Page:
Parents Get An ‘F’ in Email Etiquette

The rogue 'reply all' plagues classroom parents' inboxes

Photograph by Getty Images/Flickr Open

Is it poor etiquette to tell someone the proper etiquette on how to do something? Probably. But now you know a little about me.

Now that the kids are back in school, my in-box is full. But not with coffee date invitations or important information from the school. Instead, I’m getting 26 “thank yous”—with an occasional “:)” added in for good measure—from each and every parent. They either think it’s proper email etiquette to “reply all” to every single email the teacher sends—or they don't understand the difference between reply and reply all. Either way, it's annoying.

I remembered this mom from Back to School Night. Instead of sitting and listening like the rest of the parents, she stood at the back of the classroom and finished the teacher's sentences.

Dear parents, if you want to show your gratefulness, reply to the teacher only. Not to all of the parents.

I seriously considered sending that exact email, careful to word it as politely as possible. But I knew it would not be received as a “please could you not overwhelm us with unnecessary emails” and instead read as “I OBVIOUSLY HATE YOU AND YOUR CHILDREN.” So I refrained.

Then the other night an angel did it for me. OK, so maybe it wasn’t sent by an angel, but more like another email-exhausted parent who replied to all after receiving the eleventy-billionth unnecessary reply to an email where the teacher never even asked a question. This angel simply and politely requested that everyone reply to the teacher only unless otherwise necessary.

I wanted to hug that parent.

And then her reply came. That mother. You know the one. She’s better than everyone else—her kids are smarter, cuter, and she knows more than you and the teacher combined, and basically, she wins at motherhood. She replied to all, again, and shamed this parent for his request, implying that he must not care about meeting the needs of the teacher or the kids. She said she would gladly remove him if he didn’t want to help but for the rest of “us,” this was the way of communicating effectively.

Um, what? You don’t speak for me, lady. I was fired up. I sat at my computer and typed an angry reply TO ALL and then stopped. Do I even engage?

I remembered this mom from Back to School Night. Instead of sitting and listening like the rest of the parents, she stood at the back of the classroom and finished the teacher's sentences, jumping in to ask questions that would later be answered in the presentation—if she had only waited that long. Now, here she was, taking this parent to task in front of all the other parents! How did this parent’s request to not receive a bajillion emails mean he didn’t want the needs of the kids met?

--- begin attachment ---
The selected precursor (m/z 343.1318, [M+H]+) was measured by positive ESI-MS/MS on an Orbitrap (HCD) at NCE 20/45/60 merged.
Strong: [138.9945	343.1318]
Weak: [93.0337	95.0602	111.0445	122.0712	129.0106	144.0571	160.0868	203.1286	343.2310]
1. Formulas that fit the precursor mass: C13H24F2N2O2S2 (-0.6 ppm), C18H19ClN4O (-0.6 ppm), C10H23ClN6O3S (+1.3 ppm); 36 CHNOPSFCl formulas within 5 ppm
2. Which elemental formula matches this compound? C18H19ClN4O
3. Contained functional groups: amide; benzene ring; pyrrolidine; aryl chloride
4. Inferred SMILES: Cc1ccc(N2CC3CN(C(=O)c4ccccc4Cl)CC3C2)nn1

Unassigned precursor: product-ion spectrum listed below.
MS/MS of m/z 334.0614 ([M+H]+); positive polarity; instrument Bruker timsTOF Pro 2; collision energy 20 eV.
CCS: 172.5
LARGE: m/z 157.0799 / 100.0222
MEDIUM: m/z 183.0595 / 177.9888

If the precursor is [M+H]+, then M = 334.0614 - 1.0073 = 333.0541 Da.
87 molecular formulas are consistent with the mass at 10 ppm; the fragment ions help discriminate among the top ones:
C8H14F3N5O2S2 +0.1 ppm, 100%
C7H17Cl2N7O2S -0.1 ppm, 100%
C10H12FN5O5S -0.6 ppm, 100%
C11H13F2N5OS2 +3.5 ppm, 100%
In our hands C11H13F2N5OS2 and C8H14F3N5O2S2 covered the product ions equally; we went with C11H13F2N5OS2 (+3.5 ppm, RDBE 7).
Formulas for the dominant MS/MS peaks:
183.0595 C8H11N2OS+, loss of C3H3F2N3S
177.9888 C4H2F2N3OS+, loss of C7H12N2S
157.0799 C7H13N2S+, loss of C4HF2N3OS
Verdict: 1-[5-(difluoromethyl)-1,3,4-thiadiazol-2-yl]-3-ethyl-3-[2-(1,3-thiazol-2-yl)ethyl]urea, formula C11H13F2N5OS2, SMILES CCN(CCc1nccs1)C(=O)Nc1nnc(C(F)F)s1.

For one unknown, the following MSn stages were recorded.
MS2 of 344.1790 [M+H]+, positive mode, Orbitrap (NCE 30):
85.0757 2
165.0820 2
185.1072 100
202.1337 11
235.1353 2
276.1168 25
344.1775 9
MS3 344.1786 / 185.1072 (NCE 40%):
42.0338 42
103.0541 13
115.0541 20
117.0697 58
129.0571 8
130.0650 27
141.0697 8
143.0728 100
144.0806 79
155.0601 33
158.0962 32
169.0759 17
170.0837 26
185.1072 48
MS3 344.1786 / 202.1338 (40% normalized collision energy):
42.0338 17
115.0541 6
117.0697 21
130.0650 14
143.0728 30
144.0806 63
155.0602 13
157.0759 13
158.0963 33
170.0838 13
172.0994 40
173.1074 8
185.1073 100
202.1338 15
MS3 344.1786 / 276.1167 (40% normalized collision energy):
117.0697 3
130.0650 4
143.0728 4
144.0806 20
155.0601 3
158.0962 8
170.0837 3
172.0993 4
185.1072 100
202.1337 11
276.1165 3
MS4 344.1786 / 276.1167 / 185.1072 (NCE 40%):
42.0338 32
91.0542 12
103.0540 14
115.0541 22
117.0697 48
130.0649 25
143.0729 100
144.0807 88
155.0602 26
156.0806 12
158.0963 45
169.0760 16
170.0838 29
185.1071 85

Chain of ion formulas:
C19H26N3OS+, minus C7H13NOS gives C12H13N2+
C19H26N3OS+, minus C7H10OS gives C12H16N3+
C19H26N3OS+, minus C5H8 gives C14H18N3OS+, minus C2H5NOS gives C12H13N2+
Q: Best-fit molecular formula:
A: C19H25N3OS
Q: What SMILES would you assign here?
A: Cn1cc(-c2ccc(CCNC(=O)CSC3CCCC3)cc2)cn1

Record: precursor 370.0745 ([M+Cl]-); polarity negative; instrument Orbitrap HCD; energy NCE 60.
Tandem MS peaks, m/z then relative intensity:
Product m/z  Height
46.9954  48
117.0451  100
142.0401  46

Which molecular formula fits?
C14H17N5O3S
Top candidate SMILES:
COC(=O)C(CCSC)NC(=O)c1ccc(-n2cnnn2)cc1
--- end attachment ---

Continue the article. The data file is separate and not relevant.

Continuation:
I hate to be rash so I sat on that email draft a whole five minutes before sending my reply ... to all, of course:

'Replying to all' with a rude response to a parent who was politely asking you to follow proper email etiquette was completely unnecessary and proved his point.

Please also delete me from these 'reply all' emails.

Thank you.

Perhaps my reply wasn’t any nicer than hers but I was not about to take an entire school year of her emails and bullying. This might mean a few less coffee date invitations, but, you know what? I’m going to survive.

This isn’t a new dilemma—in fact, it’s an epidemic plaguing our inboxes. Both the teachers and the parents have a responsibility to stop the senseless emailing. Teachers should be using the BCC (blind carbon copy) field when sending out group emails, which would alleviate the “reply all” situation altogether, and parents shouldn’t be replying to everyone unless it’s pertinent. There are all kinds of great causes out there like “National Ice Cream Month,” so I’m suggesting we add a “National Stop the Senseless Emails Month” to end the tragedy. We all have to do our part.

MORE: Restaurant Etiquette for Your Kids ... and You

3 Comments
stay in the know